For the presumption to have any bite, courts must use it often enough for it to result in at least some false negatives—that is, sometimes the presumption will insulate government action even though it was not in fact properly undertaken. For example, many legal challenges to administrative action are quickly dismissed because the courts take the government at its word that it acted for the right reasons.
This willingness to look the other way is sometimes interpreted as a flaw with the presumption, but it is in fact key to the presumption’s value. By recognizing that the optimal level of government abuse of power is non-zero—that is, given the realities of imperfect information and an imperfect government, some tolerance of government misconduct is unavoidable—the presumption avoids the kind of perfectionism that would make effective government impossible. If every government action had to be supported with reams of documentation as to its scrupulousness, or if the government had to follow every jot or tittle of the law, governing would grind to a halt. The presumption’s tolerance for error also plays an important separation-of-powers function: It protects the judiciary from too-frequent conflicts with the executive branch, which could in the long term weaken the judiciary’s checking ability.
But taken too far the presumption encourages lawlessness and leaves those whose rights the government has violated without any remedy. There’s no guarantee that government abuse of power will in fact be optimal, and some of the most shameful episodes in American judicial history have come when the courts have turned a blind eye to flagrant government misconduct. Thus the presumption is a moving target, as courts continually calibrate to strike the right balance between scrutiny and permissiveness.
For the presumption to remain even-approximately accurate, courts need to take notice of the kind of government that they’re dealing with. Just how much courts should apply the presumption to the Trump administration is a matter of ongoing debate. The two highest-profile legal challenges so far to Trump administration action went in opposite directions—although the Supreme Court upheld the travel ban as on its face not discriminating against Muslims (despite Trump’s clear intent to target Muslims), it struck down the government’s bid to put a citizenship question on the 2020 census, concluding that the government’s stated justification (to better implement voting rights law) was pretextual.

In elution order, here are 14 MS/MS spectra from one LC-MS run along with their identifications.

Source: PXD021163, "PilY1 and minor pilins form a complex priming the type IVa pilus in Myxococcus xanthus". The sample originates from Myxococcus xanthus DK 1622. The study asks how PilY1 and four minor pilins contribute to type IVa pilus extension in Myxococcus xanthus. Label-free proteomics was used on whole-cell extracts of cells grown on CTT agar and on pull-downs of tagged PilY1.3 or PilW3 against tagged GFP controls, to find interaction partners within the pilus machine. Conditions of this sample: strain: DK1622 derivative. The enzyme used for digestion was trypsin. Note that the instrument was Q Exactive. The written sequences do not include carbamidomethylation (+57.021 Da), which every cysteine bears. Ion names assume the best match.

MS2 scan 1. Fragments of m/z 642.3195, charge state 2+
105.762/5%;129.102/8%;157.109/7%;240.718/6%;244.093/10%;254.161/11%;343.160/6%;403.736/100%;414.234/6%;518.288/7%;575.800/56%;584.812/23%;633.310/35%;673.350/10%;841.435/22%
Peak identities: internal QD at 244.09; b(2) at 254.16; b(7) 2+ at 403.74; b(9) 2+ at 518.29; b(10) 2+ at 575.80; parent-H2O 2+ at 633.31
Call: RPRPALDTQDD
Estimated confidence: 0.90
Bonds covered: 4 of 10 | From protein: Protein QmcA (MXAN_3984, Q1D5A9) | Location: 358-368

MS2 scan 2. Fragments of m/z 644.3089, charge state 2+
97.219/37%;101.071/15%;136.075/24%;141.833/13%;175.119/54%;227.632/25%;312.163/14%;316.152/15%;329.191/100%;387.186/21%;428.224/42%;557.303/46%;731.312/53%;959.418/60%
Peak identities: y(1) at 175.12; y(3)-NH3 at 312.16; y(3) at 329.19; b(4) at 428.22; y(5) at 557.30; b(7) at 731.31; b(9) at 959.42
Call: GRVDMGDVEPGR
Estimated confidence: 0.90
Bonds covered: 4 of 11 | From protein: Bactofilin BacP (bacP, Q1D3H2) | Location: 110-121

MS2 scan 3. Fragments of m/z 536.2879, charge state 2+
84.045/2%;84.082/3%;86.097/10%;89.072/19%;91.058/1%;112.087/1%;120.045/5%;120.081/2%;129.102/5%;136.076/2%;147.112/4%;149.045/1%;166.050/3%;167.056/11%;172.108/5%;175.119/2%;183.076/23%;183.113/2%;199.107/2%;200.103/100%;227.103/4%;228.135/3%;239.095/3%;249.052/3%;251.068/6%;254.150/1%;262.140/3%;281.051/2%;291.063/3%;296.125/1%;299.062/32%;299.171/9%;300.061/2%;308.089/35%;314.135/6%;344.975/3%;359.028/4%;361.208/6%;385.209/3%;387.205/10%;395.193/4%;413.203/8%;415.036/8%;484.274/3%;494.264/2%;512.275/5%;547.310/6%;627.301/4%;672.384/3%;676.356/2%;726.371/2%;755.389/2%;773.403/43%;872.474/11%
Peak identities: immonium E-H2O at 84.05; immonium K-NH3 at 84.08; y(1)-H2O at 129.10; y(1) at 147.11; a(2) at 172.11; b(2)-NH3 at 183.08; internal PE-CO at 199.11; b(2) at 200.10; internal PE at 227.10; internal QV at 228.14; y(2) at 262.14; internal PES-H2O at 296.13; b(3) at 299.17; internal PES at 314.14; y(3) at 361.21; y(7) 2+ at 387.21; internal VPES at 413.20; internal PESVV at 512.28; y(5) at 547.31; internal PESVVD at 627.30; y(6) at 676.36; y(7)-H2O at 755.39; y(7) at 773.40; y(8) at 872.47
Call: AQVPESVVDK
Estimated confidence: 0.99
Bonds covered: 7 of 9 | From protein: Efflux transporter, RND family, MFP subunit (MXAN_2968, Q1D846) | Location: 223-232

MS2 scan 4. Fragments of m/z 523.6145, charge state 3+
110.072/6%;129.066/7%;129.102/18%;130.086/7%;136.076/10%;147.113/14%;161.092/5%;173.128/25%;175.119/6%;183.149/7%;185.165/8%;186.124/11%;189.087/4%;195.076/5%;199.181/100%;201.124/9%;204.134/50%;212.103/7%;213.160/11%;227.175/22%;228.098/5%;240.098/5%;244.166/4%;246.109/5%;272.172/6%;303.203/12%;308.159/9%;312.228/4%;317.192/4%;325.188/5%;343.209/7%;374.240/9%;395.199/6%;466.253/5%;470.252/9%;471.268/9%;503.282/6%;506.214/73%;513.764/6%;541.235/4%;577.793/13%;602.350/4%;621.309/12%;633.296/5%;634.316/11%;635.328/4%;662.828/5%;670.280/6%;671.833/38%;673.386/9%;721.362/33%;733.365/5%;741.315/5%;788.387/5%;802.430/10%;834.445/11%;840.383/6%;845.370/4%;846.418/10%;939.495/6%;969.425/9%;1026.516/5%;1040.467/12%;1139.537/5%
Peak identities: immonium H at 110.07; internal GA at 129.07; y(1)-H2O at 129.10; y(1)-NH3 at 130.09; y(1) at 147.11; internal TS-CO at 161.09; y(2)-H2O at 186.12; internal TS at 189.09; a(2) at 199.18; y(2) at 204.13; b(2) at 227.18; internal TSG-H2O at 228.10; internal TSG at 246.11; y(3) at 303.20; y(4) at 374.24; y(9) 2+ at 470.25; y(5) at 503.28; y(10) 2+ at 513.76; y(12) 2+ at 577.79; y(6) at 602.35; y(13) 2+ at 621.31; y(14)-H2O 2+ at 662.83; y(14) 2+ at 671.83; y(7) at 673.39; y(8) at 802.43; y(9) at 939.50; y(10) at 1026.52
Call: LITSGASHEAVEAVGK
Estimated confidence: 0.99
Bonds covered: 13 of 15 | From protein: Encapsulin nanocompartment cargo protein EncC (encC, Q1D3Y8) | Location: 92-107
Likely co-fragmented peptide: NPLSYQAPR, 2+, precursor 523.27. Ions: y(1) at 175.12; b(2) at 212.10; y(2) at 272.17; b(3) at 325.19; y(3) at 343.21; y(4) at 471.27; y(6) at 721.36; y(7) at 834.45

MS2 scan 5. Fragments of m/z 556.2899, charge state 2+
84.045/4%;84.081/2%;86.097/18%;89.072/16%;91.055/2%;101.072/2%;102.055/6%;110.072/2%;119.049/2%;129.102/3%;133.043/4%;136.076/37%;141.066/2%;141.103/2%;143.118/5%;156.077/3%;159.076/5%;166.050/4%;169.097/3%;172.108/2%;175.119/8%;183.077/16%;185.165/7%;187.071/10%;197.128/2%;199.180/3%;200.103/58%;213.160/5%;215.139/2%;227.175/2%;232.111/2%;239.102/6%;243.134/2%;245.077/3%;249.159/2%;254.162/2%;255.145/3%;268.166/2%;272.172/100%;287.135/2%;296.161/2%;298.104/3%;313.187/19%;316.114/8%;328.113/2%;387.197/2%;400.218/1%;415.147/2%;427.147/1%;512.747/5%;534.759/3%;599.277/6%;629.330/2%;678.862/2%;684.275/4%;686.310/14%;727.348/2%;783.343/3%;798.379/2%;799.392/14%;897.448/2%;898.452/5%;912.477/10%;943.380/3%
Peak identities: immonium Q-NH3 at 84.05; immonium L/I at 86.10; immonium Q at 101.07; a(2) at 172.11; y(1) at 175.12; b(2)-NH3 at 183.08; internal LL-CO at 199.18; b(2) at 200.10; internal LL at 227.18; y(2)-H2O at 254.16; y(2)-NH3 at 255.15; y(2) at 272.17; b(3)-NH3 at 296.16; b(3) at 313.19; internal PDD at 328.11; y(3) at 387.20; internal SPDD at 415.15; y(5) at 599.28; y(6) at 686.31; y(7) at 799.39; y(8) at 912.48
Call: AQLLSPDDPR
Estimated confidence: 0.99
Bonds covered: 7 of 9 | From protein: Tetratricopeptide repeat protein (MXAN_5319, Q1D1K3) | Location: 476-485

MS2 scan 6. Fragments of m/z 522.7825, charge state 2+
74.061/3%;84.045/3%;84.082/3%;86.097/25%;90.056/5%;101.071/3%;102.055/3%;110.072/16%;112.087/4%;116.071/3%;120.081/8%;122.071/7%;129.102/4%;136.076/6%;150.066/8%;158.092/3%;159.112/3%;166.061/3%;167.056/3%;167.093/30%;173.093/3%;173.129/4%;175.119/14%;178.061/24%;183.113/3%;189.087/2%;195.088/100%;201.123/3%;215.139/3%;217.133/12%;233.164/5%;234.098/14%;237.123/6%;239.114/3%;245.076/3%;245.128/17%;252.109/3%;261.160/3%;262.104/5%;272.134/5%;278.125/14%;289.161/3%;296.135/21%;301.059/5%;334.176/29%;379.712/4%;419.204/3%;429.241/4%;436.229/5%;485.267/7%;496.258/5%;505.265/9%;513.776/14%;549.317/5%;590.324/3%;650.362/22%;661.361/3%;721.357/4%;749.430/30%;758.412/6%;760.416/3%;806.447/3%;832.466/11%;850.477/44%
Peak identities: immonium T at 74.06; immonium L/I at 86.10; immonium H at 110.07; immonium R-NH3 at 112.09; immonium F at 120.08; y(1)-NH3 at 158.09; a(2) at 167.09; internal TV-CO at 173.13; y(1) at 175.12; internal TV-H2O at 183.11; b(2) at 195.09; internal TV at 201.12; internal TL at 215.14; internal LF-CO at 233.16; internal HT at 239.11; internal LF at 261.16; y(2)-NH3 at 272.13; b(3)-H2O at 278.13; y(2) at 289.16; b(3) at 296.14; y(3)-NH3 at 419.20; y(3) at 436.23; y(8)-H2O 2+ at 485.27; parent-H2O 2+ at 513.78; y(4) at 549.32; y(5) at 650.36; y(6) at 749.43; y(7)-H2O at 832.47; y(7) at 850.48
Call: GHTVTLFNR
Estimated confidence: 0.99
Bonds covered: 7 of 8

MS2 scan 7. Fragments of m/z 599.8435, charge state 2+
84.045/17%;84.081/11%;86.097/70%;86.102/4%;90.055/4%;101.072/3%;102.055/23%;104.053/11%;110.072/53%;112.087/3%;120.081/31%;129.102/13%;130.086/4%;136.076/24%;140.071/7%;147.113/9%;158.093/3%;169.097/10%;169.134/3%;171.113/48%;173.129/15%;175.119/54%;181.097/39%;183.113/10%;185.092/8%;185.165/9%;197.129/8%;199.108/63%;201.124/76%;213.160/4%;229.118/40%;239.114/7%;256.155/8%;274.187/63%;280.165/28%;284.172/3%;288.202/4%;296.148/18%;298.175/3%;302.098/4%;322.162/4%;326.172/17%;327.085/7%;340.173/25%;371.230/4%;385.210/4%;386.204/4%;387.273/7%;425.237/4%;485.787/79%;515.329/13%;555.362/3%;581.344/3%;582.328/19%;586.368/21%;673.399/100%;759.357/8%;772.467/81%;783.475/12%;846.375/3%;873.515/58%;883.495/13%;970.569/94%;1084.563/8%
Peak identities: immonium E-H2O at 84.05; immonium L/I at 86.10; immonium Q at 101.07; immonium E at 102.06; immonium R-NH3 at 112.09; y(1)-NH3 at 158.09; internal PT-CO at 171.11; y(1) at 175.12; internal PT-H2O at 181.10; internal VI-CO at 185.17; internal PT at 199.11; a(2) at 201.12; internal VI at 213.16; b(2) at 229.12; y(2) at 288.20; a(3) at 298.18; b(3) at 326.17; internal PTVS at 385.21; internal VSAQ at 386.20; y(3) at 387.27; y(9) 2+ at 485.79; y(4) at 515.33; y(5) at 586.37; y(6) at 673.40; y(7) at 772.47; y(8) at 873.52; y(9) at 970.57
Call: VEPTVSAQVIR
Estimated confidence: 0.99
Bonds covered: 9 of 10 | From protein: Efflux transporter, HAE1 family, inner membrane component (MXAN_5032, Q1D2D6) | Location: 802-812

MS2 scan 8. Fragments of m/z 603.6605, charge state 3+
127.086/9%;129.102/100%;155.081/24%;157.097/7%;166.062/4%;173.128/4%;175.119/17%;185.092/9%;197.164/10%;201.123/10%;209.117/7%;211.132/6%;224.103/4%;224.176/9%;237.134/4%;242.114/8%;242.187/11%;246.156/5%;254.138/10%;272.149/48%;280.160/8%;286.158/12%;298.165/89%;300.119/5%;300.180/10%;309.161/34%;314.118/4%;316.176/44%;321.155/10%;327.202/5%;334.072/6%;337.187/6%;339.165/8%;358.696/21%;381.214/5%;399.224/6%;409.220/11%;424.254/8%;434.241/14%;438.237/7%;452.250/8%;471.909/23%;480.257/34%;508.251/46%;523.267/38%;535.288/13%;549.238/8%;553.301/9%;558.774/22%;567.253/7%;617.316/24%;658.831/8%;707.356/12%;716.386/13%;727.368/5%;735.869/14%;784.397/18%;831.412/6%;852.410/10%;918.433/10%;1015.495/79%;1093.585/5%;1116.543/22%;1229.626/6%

It’s in this context that Walton’s opinion should be understood: as a vote of no confidence in the presumption’s applicability to the Trump administration.
Whether Walton’s ruling stands remains to be seen. The government may appeal, and a higher court may explicitly reject Walton’s skeptical approach. But Walton’s opinion matters less as a matter of doctrine and more as a matter of norms and what it signals to other judges about what one of their own colleagues thinks about this executive branch. The presumption is effective not because it is a binding rule that the government can invoke as a get-out-of-jail-free card, but because it reflects the sincere respect that one branch of government pays another. But this respect must go both ways, and in a world where the president repeatedly attacks judges and lies constantly, on matters both large and small, there’s a limit to a judicial presumption of honesty and good faith, both for the president and for those who do his bidding. What goes around comes around.